Les Paul Axcess Studio with Floyd Rose

Jaddy

Member
Messages
651
I find myself lusting over a Les Paul Axcess with a Floyd Rose at the moment for some reason, but have never owned an instrument with a Floyd Rose. I've read a fair amount and understand that string changes and setups can be a bit challenging. What do you folks think of FL's? Too much bother? Super cool and heaps of fun?

Thanks...
 

AdmiralB

Member
Messages
3,060
Most of the "challenges" are not unique to locking systems, they're true of all floating bridge setups.

String changes are no big deal as long as you do one at a time (and stay with the same gauge and tuning). Setups can be time-consuming because there's more involved than just turning the intonation screw - you have to loosen the saddle locking screw, then move the saddle (tools like The Key help with this but are not mandatory), then lock it back down. But I can do a setup from 'scratch' in ten minutes or so.

The best thing one can do to help save time - and this is true for all floating setups - is make a blocking device. Depending upon the guitar, it can be something that fits between the back edge of the bridge and the body top, or between the front edge of the block and the rear edge of the spring cavity...doesn't matter. But something that, once setup to suit you, *just* fits. This allows you to tighten the springs without moving the bridge.

Then you can take the strings off, do what ever you want, string back up, and tune. Then remove the block and start reducing spring tension. When you're back in tune, you're back where you want to be.
 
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Jaddy

Member
Messages
651
Thanks AdmiralB, I'd heard of some using a blocking device while playing (though I don't think I'd be interested as I'd like the full up and down movement of the bar), but had not thought of it for string changing, etc.
 

Guitarworks

Member
Messages
12,540
Floyds with fine tuners and locking nuts are super-cool heaps of fun when intonated, set up to satisfy your preference, and none of the 6 strings are broken. They can be a headache getting them to that point, especially in a hurry.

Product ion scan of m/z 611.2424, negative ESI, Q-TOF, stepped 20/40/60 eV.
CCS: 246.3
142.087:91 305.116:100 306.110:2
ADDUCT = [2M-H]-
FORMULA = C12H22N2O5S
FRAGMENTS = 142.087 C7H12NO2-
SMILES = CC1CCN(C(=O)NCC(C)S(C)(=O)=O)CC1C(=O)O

I've had several Floyds. I prefer them to float at equilibrium, and sit down inside a recessed cavity on the body. This way, you get low, flat action, you can push them down and dive a long way, or pull them up a long way. To my mind, these 3 things are what they were engineered to do.

They are also the spongiest-feeling of soft-tails, and as such, they don't lend themselves well to certain licks. When you bend one string while fretting another and play both, the stationary note will go flat - your bending a string will pull the Floyd forward and cause the stationary note to go flat. That type of lick is better suited to a hardtail. Some will say all you need to do is tighten the springs in back, but then a Floyd stiffens up, acts more like fixed bridge, and loses a lot of the fun. There's always a tradeoff with a Floyd.
 

s2y

Member
Messages
20,615
They're great if you set it and forget it with tuning/string gauge. Making changes SUCKS. I'll pay my shop to avoid the headaches, frustration, cussing, and throwing things. ;) One thing that helps with string changes is using long lasting coated strings. Elixers made a Floyd much less of a pain than it used to be.
 

Tone_Terrific

Silver Supporting Member
Messages
38,159
There's always a tradeoff with a Floyd.
So true.
Make sure that you want what it does best and can pay for that through deceased effectiveness in other functions.
That said, you can set them up super stiff if you need that and still get some wiggle out of them... so don't reject a guitar just because of the FR.
And, the Axcess is very cool, FR or not.
I like them high, non-recessed. Another YMMV.
 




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